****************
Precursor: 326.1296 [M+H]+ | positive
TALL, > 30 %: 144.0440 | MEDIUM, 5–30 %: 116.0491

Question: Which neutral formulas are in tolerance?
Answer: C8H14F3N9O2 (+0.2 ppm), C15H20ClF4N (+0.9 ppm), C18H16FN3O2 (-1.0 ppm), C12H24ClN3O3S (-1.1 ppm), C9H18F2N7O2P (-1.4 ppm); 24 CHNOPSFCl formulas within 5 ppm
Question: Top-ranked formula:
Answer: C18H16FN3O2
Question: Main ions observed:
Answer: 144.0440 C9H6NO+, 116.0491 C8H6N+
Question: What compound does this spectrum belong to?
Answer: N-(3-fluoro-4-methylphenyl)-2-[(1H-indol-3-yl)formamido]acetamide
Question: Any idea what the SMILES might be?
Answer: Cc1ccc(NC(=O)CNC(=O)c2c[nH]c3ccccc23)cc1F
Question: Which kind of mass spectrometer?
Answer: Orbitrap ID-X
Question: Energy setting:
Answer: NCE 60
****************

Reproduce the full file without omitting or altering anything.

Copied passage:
Precursor: 326.1296 [M+H]+ | positive
TALL, > 30 %: 144.0440 | MEDIUM, 5–30 %: 116.0491

Question: Which neutral formulas are in tolerance?
Answer: C8H14F3N9O2 (+0.2 ppm), C15H20ClF4N (+0.9 ppm), C18H16FN3O2 (-1.0 ppm), C12H24ClN3O3S (-1.1 ppm), C9H18F2N7O2P (-1.4 ppm); 24 CHNOPSFCl formulas within 5 ppm
Question: Top-ranked formula:
Answer: C18H16FN3O2
Question: Main ions observed:
Answer: 144.0440 C9H6NO+, 116.0491 C8H6N+
Question: What compound does this spectrum belong to?
Answer: N-(3-fluoro-4-methylphenyl)-2-[(1H-indol-3-yl)formamido]acetamide
Question: Any idea what the SMILES might be?
Answer: Cc1ccc(NC(=O)CNC(=O)c2c[nH]c3ccccc23)cc1F
Question: Which kind of mass spectrometer?
Answer: Orbitrap ID-X
Question: Energy setting:
Answer: NCE 60